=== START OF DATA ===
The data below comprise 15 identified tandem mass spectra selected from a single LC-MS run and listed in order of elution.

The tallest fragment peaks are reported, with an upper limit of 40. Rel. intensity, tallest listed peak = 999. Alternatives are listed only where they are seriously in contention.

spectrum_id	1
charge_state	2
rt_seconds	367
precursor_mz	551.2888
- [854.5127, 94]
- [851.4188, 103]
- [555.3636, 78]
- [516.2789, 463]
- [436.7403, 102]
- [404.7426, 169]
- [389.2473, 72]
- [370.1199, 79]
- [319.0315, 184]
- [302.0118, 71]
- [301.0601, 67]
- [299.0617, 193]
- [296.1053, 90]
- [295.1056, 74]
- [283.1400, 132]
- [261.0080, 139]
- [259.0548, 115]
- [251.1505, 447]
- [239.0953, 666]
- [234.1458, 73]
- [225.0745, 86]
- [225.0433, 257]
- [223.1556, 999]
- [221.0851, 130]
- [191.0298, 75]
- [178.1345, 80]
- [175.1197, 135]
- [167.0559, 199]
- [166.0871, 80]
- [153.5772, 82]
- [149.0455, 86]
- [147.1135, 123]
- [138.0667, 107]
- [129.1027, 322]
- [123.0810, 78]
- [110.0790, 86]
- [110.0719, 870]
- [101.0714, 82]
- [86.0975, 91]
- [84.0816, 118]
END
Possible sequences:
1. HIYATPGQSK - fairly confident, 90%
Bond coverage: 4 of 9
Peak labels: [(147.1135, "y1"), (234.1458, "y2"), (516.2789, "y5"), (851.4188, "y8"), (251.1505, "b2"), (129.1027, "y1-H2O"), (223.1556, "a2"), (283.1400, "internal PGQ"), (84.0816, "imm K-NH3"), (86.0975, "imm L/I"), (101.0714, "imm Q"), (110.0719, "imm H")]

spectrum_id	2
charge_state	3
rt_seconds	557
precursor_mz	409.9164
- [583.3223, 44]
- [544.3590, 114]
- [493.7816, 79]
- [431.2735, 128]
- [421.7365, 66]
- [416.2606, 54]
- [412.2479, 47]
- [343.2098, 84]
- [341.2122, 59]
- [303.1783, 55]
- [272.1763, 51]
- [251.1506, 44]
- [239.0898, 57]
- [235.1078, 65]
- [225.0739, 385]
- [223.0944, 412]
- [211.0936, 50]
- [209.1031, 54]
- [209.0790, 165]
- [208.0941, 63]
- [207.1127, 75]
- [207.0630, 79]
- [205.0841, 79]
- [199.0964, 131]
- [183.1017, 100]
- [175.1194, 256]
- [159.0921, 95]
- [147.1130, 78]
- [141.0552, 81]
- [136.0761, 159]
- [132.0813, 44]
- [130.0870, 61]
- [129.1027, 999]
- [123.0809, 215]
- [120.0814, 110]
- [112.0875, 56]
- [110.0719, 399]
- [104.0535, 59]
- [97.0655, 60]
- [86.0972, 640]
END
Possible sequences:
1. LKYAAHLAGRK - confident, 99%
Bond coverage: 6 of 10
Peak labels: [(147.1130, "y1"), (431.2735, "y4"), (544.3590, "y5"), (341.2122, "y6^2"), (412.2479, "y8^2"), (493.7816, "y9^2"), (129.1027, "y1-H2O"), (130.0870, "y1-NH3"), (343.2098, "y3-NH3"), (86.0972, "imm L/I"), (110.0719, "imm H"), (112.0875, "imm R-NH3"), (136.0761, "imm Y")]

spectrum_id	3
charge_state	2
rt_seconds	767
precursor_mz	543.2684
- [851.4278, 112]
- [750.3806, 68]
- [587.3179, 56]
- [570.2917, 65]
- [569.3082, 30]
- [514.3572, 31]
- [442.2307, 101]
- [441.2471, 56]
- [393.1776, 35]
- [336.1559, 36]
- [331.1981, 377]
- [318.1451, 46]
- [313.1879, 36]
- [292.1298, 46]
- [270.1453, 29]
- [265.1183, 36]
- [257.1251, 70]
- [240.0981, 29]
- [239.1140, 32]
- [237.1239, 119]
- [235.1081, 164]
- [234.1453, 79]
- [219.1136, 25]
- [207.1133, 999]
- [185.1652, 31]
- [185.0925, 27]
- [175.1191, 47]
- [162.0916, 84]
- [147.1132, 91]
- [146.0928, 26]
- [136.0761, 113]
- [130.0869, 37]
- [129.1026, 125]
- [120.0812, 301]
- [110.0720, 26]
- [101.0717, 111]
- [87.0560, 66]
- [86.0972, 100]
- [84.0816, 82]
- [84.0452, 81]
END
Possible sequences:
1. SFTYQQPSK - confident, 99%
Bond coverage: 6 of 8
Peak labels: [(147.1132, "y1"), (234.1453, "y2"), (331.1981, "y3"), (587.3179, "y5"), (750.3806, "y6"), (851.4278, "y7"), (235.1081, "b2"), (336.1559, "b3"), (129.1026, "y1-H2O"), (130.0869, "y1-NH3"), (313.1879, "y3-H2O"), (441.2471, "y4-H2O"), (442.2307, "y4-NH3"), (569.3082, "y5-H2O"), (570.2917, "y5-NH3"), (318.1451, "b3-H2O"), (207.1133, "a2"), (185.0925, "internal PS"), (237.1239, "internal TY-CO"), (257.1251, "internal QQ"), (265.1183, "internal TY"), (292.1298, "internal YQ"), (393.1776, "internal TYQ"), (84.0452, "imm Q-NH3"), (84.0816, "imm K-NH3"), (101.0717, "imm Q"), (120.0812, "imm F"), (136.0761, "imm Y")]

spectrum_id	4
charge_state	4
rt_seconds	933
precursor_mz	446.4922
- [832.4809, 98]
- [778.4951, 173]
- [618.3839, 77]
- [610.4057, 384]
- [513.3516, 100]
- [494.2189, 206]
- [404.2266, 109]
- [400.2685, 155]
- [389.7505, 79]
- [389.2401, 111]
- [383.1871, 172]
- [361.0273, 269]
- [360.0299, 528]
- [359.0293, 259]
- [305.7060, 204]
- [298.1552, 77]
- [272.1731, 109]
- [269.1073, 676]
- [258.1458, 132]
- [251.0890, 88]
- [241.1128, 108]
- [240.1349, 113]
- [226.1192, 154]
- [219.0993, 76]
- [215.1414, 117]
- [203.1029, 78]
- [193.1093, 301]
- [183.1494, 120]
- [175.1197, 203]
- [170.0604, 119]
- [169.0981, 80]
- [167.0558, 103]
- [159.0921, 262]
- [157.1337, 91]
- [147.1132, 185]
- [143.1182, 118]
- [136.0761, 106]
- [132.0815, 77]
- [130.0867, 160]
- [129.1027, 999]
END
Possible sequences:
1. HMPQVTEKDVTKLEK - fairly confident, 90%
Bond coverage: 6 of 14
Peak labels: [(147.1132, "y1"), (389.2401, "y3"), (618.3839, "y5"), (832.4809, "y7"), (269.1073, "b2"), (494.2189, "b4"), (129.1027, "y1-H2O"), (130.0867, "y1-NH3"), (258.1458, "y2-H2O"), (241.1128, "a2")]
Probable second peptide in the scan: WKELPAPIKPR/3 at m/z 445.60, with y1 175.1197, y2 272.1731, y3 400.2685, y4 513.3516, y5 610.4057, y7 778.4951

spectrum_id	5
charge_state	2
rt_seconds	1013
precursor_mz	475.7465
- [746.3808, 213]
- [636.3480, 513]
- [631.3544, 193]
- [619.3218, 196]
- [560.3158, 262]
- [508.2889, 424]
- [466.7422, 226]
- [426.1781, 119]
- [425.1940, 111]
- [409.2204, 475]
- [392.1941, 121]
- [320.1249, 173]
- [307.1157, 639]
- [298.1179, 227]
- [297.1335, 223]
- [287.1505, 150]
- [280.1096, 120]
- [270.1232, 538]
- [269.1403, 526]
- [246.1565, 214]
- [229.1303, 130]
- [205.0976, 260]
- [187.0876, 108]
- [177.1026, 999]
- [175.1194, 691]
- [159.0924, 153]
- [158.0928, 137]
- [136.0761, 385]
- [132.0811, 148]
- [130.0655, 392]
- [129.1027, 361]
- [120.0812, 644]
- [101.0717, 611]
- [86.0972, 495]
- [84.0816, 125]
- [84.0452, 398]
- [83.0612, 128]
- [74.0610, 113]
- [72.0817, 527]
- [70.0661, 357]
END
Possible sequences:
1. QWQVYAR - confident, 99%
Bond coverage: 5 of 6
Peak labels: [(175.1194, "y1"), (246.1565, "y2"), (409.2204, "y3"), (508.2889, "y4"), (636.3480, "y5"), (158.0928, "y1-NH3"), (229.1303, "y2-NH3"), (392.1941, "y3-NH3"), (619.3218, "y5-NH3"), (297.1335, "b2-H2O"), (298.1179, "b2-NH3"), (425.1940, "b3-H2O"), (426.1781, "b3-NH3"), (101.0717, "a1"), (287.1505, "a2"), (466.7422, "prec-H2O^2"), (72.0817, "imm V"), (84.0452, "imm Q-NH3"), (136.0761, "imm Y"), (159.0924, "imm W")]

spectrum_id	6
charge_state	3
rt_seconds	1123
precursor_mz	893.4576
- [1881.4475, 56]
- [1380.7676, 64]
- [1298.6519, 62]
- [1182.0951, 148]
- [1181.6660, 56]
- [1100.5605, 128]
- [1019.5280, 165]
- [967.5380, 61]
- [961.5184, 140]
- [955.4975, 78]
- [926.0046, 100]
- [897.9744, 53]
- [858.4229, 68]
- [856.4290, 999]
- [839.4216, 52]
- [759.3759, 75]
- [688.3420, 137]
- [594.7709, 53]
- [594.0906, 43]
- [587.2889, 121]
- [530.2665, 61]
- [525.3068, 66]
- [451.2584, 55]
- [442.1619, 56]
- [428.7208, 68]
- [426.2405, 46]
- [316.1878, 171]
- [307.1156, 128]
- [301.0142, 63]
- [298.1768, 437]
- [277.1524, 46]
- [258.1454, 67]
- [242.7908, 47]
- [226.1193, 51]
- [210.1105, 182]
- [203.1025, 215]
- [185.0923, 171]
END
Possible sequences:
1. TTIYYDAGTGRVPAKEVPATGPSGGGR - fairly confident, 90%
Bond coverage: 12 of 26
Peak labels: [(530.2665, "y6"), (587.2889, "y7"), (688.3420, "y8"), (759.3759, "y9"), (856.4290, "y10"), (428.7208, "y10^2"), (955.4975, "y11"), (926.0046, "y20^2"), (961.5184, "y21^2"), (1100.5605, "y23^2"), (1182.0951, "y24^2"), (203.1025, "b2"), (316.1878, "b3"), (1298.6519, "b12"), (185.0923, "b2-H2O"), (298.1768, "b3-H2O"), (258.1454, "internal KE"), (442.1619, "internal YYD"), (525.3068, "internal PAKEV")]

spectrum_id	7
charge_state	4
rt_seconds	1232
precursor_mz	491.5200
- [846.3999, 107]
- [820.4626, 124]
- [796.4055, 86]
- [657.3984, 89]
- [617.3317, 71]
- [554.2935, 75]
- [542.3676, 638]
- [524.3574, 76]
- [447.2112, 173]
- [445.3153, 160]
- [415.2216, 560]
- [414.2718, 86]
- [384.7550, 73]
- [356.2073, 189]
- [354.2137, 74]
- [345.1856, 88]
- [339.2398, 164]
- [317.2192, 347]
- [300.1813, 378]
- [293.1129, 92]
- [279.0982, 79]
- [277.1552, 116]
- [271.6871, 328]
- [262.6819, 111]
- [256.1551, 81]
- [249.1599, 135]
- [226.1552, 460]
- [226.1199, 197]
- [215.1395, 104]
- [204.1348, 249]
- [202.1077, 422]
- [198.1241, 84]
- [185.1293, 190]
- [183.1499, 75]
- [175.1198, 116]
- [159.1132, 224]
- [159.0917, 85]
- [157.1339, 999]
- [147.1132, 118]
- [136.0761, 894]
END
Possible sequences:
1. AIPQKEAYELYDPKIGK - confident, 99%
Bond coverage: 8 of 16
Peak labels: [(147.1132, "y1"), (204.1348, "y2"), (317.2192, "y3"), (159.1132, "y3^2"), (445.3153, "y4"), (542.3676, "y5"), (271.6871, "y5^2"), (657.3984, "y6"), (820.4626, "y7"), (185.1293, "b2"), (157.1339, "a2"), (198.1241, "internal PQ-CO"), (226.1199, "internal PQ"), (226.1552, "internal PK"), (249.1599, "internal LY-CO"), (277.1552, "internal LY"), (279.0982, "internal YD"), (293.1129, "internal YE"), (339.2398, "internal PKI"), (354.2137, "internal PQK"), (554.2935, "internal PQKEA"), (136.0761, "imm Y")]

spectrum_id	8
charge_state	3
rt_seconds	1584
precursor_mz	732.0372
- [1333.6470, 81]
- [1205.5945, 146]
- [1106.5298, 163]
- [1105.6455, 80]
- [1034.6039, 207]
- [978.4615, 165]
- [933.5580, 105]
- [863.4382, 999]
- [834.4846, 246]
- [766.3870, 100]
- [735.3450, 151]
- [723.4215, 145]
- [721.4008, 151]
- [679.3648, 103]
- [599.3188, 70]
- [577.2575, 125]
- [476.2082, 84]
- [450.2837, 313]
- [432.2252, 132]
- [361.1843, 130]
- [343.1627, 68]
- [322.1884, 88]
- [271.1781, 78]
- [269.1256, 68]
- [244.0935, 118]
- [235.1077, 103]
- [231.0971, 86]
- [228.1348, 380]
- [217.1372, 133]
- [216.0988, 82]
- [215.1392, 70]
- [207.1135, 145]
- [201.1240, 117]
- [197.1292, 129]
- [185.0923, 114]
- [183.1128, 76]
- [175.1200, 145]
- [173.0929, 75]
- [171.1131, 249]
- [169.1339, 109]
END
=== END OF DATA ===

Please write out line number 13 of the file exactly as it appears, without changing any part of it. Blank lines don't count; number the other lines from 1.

- [389.2473, 72]